Type Three-The Producer: Strives to be outstanding and not to be mediocre or average. Producers work hard to exceed standards and to be successful in whatever they undertake. They place high value on productivity and presenting an image of being a winner. Under stress they become attention seeking, may value image over substance, and fear that if they are not making great efforts to be excellent they will become mediocre.

Type Four-The Dreamer: Strives to be unique and not to be plain, typical, or mundane. Dreamers are creative and approach their lives in fresh and interesting ways. They gravitate towards things and experiences that are elegant, refined, or unusual. Under stress they feel misunderstood, withdraw from others, and fear that if they don’t put their own special touch on their world and their experiences their individuality will become repressed.

Type Five-The Observer: Strives to be detached and not to be reckless, emotional, and uncontrolled. Observers are logical and generally reserved. They focus on problem solving, innovative ideas, and data gathering. Under stress they can end up being dull, out of touch with their experiences and emotions, and fear that if they do not remain detached and guarded they will become uncontrolled.

Type Six-The Guardian: Strives to be secure and not to let his or her guard down and be passive. Guardians find security in being part of something bigger than themselves, such as a group or tradition. They are careful, responsible and protective of the welfare of the group. They focus on maintaining consistency, tradition and cohesion. Under stress they may fail to take the risks necessary for high performance and settle for mediocrity and fear that if they relax their guard they will be vulnerable to possible dangers.

Type Seven-The Explorer: Strives to be excited and not to be bored or boring. Explorers are upbeat, enthusiastic, optimistic and curious. They focus on possibilities and options and keeping others entertained. Under stress they fail to follow-through, become easily distracted and irresponsible and fear that they may miss out on something and end up feeling empty.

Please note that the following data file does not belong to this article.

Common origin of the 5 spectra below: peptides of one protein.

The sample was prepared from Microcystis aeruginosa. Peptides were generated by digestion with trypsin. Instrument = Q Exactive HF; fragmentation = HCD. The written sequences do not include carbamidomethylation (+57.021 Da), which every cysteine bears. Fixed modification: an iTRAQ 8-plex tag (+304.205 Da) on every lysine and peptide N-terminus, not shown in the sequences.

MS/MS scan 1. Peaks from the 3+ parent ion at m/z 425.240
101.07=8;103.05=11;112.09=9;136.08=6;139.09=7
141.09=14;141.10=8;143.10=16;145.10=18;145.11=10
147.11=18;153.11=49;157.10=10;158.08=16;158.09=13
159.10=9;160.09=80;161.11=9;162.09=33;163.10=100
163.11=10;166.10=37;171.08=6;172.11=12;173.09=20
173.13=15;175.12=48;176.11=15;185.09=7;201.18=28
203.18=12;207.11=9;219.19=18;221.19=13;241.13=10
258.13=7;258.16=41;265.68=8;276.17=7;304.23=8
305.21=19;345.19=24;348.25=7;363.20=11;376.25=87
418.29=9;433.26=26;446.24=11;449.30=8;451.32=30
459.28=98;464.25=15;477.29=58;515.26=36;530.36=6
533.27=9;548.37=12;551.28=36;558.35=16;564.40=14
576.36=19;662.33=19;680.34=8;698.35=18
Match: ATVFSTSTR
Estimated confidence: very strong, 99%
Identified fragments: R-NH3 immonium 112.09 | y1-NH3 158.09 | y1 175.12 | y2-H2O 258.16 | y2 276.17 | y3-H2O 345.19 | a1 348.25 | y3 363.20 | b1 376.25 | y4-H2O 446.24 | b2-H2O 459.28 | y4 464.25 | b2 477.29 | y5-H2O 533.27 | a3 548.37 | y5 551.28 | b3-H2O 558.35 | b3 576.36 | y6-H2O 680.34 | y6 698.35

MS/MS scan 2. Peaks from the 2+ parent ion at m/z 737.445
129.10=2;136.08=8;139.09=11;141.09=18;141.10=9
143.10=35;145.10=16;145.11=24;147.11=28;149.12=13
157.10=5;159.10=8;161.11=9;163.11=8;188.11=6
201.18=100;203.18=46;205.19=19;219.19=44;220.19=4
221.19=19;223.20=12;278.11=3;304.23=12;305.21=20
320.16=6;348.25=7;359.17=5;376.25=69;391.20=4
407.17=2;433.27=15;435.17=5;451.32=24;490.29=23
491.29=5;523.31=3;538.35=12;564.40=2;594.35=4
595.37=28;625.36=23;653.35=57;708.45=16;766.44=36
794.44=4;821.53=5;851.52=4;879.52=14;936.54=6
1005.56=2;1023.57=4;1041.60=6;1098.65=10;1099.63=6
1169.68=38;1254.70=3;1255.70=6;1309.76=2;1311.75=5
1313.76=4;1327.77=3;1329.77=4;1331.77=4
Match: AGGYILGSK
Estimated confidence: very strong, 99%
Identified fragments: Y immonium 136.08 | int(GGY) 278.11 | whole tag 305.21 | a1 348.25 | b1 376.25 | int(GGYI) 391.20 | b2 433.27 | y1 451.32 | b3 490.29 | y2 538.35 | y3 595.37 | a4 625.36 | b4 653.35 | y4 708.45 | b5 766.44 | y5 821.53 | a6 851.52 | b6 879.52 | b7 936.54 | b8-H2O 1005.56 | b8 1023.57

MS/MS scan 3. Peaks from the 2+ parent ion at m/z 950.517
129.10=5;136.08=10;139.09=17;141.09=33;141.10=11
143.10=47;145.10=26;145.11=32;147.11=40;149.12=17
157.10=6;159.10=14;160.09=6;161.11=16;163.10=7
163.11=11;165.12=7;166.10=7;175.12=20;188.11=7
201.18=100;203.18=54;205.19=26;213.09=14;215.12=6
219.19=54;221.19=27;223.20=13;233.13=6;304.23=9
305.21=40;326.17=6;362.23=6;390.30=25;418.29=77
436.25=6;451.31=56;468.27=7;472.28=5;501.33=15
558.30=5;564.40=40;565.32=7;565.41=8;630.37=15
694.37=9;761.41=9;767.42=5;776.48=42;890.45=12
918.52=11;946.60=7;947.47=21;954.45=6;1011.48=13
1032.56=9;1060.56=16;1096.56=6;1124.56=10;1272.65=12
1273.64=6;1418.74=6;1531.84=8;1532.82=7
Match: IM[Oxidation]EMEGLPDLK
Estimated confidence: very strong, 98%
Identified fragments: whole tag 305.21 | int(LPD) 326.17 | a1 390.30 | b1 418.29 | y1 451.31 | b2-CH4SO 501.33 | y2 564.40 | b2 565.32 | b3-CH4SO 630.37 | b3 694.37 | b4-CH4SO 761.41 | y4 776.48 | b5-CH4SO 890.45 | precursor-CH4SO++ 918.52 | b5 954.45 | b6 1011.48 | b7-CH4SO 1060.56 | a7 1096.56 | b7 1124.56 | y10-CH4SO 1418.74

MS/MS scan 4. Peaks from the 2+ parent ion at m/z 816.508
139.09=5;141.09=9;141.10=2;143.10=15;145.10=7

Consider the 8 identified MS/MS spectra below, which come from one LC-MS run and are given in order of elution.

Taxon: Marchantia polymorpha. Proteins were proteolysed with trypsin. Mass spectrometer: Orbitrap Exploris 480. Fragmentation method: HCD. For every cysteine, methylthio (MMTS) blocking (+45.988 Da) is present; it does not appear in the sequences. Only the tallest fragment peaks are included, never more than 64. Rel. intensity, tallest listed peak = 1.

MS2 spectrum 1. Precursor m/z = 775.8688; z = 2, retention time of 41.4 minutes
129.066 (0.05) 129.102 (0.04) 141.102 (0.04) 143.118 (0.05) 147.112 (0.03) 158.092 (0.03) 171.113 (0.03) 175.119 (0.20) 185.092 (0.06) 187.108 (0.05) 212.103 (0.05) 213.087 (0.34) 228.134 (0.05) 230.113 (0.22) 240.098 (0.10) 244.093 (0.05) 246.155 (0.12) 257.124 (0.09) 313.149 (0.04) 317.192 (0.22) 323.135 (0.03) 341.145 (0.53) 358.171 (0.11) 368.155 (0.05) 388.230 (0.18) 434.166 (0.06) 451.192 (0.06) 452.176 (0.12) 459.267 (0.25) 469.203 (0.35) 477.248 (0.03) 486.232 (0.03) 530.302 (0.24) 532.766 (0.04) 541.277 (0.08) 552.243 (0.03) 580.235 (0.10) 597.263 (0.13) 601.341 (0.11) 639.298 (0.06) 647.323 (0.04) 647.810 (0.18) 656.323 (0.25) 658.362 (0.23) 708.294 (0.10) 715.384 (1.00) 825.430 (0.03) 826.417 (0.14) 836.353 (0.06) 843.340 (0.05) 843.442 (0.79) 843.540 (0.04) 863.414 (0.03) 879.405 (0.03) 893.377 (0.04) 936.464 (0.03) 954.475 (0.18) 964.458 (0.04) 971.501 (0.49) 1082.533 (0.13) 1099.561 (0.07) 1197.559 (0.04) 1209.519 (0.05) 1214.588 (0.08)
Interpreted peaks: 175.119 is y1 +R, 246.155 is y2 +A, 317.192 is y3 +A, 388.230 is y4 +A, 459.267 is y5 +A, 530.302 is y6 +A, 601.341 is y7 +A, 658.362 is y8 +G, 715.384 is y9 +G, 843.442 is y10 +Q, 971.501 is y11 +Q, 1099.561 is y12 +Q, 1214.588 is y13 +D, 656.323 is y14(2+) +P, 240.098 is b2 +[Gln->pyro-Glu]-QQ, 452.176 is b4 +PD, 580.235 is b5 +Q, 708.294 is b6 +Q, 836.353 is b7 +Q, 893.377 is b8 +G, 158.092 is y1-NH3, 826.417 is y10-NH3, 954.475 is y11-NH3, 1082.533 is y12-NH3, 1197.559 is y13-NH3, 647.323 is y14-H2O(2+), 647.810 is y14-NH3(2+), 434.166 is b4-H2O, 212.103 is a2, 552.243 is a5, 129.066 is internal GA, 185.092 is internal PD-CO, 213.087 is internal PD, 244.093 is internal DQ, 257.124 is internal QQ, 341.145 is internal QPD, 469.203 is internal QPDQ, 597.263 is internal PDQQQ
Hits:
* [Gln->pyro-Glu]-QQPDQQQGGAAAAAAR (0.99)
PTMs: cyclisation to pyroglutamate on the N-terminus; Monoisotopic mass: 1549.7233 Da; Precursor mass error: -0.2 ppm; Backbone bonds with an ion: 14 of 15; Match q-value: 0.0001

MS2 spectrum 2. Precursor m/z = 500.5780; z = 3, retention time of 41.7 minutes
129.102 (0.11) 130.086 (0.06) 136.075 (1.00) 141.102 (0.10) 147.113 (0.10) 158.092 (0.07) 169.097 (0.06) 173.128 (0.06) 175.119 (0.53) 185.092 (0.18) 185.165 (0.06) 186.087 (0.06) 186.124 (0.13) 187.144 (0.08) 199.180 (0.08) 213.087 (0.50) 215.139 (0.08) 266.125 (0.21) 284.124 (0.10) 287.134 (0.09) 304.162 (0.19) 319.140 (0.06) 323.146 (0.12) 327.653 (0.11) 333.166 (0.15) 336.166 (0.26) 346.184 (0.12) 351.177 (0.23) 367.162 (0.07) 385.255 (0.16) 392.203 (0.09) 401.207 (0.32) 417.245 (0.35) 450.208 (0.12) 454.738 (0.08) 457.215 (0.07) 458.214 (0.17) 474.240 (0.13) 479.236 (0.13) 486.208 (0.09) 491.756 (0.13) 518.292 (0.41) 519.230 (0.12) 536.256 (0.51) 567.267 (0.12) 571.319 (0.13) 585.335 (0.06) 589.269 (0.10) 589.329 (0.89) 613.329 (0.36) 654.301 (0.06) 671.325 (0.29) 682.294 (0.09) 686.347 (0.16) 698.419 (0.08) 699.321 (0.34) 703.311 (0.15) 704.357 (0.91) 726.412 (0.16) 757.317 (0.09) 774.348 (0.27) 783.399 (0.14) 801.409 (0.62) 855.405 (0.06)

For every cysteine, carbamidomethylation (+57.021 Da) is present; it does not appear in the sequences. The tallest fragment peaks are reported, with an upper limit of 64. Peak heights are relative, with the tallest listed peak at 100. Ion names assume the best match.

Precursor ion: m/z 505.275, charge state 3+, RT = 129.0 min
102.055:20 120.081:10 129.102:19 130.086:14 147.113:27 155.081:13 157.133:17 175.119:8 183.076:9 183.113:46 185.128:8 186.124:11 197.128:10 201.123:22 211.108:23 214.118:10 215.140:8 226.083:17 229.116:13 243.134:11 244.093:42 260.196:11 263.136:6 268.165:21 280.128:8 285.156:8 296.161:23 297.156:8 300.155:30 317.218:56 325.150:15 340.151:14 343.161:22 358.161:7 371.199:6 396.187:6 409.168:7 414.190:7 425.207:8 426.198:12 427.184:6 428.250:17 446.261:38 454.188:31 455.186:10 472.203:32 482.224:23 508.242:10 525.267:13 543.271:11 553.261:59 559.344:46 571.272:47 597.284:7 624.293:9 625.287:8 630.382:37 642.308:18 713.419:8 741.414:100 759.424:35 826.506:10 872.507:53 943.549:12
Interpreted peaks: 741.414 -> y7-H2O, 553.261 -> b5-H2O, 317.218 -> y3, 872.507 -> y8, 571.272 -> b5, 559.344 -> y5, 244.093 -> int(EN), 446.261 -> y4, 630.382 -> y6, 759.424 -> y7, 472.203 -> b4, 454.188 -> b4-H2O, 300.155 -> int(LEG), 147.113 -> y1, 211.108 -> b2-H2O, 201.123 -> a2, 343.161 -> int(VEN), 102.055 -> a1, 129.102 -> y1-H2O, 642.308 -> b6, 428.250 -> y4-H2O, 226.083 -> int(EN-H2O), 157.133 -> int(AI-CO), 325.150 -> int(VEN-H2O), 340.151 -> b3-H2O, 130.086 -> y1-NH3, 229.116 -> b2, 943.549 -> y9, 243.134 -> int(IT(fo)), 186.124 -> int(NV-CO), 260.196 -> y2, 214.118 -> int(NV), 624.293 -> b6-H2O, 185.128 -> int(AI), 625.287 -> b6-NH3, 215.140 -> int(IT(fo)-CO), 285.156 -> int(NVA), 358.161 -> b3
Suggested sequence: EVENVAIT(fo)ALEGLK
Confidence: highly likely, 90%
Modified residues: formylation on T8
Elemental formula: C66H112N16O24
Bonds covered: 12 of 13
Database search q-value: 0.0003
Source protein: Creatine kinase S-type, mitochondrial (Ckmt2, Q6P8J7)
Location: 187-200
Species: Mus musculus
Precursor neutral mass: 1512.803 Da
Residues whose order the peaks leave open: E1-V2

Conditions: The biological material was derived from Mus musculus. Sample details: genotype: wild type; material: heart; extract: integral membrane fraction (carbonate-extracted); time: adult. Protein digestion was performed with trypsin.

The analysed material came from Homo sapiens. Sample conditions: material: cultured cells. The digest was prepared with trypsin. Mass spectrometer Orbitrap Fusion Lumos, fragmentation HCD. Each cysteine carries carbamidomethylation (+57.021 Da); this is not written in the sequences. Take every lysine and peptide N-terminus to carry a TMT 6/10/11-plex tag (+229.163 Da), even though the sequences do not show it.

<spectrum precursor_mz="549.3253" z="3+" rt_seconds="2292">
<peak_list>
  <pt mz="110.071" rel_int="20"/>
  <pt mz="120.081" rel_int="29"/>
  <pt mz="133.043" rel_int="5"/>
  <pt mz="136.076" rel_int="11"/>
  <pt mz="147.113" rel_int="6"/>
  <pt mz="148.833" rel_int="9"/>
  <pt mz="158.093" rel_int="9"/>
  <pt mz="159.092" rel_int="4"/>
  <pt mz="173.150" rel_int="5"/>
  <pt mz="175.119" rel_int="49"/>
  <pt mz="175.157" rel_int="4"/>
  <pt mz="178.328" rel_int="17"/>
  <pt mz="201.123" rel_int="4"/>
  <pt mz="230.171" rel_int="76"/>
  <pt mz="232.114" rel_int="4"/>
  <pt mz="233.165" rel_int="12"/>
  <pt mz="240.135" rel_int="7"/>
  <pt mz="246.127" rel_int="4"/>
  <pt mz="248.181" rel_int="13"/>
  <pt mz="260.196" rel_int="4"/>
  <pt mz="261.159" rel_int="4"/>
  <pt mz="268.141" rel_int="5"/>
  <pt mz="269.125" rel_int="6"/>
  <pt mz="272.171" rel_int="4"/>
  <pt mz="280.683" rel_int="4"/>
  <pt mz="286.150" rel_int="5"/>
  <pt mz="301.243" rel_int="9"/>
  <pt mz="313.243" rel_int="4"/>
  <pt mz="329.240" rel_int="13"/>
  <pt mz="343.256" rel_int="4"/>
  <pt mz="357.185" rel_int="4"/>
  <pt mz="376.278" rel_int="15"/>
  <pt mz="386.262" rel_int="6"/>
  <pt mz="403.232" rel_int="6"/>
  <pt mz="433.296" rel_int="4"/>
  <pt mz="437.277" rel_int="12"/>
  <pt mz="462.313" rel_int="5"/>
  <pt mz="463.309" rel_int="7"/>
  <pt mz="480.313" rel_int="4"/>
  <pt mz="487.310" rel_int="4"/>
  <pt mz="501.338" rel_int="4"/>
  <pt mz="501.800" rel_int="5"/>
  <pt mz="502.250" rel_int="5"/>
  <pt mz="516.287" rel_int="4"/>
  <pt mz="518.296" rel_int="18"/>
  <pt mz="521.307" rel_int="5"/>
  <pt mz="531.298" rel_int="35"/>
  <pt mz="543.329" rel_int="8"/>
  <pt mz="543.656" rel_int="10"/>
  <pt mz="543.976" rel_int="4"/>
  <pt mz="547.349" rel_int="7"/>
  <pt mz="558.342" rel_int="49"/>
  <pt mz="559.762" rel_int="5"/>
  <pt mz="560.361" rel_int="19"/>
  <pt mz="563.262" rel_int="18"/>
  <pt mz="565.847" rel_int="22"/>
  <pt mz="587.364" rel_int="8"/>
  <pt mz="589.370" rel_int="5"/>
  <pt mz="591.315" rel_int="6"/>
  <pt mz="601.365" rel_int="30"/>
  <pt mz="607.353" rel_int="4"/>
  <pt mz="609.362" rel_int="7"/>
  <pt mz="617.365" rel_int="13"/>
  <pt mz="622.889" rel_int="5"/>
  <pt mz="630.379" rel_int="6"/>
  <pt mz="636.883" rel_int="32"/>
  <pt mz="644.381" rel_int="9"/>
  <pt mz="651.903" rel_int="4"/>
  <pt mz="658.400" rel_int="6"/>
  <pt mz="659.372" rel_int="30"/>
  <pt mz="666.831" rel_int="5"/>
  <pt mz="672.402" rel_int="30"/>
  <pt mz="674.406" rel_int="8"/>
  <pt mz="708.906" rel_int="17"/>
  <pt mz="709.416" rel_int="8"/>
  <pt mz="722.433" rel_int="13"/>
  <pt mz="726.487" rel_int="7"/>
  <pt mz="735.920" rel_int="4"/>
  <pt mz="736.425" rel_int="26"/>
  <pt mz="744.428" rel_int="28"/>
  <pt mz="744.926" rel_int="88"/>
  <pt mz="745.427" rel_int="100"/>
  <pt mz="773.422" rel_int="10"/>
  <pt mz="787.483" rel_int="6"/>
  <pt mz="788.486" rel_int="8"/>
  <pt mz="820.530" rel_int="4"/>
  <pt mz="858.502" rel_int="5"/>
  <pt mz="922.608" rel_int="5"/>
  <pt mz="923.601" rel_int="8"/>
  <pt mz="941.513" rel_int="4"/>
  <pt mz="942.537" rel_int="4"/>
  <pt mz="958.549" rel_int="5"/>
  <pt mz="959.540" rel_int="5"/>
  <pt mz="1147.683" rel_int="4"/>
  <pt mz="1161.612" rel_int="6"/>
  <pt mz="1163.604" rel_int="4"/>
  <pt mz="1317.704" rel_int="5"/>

Type Eight-The Boss: Strives to be powerful and not to be vulnerable or dependent on others. Bosses are action-oriented self-starters who love to be in charge. They focus on getting things done and overcoming obstacles. Under stress they may not adhere to the rules that others expect them to follow and their behaviour can become uncontrolled. They fear that if they become too connected to others or experience their own emotions too deeply, they will become dependent on others.

Type Nine-The Diplomat: Strives to be peaceful and not to seek attention or express needs. Diplomats are calm, pleasant, self-effacing, likeable, and charming. They focus on maintaining inner harmony by minimising their needs and concentrating on the needs of others. Under stress they overlook threats to their security or success, become vulnerable and fear that if they place too much importance on themselves they will be seen as attention seeking.

Are you able to find out which type suits you the most?

“Without self knowledge, without understanding the working and functions of his machine, man cannot be free, he cannot govern himself and he will always remain a slave,” wrote (George) Gurdjieff, who taught that most humans live their lives in a state of hypnotic “waking sleep,” but that it is possible to transcend to a higher state of consciousness and achieve full human potential. Gurdjieff popularised the modern Enneagram through his books and teachings.